Far more numerous are the communities of nuns, namely twenty-three in India (Latin and Syro-Malabar rites) for the education of native girls, and four convents in Syria in connection with the missions of the Order; two congregations of tertiaries in Spain with nineteen and forty-eight establishments respectively, and one unattached, for educational work. In Spain there are also tertiary nuns called "Carmelitas de la caridad" engaged in works of charity with 150 establishments. The Austrian congregation of nuns numbers twenty-seven houses, while the most recent branch, the Carmelite Tertiaries of the Sacred Heart, founded at Berlin towards the end of the last century for the care and education of orphans and neglected children, have spread rapidly through Germany, Holland, England, Switzerland, Italy, Austria, and Hungary, and have twenty houses. In Italy there are three different congregations with thirty-two convents. There are smaller branches of the tertiaries in South America with two houses at Santiago, Chile, in Switzerland with four convents, and in England with one.
Those who wish to be members of the Carmelite Third Order must be practicing Catholics. They must not be members of any other Third Order or Secular Institute, except in special cases, and they must be at least 18 years of age. After a period of initial formation, candidates are accepted for profession.The term 'Lay Carmel' is somewhat problematic when describing the Secular/Third Orders because there are a number of ordained ministers (deacons, priests and bishops) who, while not lay people, are professed members of the Secular/Third Orders.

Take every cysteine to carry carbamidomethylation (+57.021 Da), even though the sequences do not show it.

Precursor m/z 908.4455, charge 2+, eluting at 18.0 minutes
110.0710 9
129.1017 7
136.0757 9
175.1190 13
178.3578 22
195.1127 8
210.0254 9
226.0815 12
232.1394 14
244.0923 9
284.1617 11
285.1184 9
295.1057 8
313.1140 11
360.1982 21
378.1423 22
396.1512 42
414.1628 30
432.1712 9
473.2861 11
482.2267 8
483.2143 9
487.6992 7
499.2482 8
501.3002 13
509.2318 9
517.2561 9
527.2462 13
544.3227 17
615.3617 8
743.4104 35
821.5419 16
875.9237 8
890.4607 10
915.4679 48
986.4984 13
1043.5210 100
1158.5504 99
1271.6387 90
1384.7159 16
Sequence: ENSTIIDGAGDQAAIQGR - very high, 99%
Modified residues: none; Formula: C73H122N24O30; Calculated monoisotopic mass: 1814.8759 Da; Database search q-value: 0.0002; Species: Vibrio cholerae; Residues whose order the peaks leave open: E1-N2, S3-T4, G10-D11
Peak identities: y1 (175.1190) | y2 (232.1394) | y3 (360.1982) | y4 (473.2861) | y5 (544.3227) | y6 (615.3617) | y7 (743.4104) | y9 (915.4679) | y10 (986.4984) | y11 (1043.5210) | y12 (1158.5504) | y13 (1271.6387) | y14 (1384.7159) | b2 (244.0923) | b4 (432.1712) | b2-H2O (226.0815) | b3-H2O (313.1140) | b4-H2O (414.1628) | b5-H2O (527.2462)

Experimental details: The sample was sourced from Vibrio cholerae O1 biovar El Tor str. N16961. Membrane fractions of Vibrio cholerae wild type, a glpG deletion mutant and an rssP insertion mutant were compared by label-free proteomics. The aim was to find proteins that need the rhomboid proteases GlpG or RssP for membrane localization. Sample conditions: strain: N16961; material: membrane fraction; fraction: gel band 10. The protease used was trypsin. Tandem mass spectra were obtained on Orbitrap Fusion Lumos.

Apart from attending a monthly community meeting, Lay Carmelites wear the Brown Scapular of Our Lady of Mt. Carmel as an external sign of dedication to Mary, and of trust in her protection. They are expected to participate in the daily celebration of the Eucharist when possible, and should spend about one half-hour in meditation each day, reflecting on the Scriptures, Lectio Divina, or some other appropriate type of personal reflective prayer. The Lay Carmelite also prays the Liturgy of the Hours – Morning and Evening Prayer.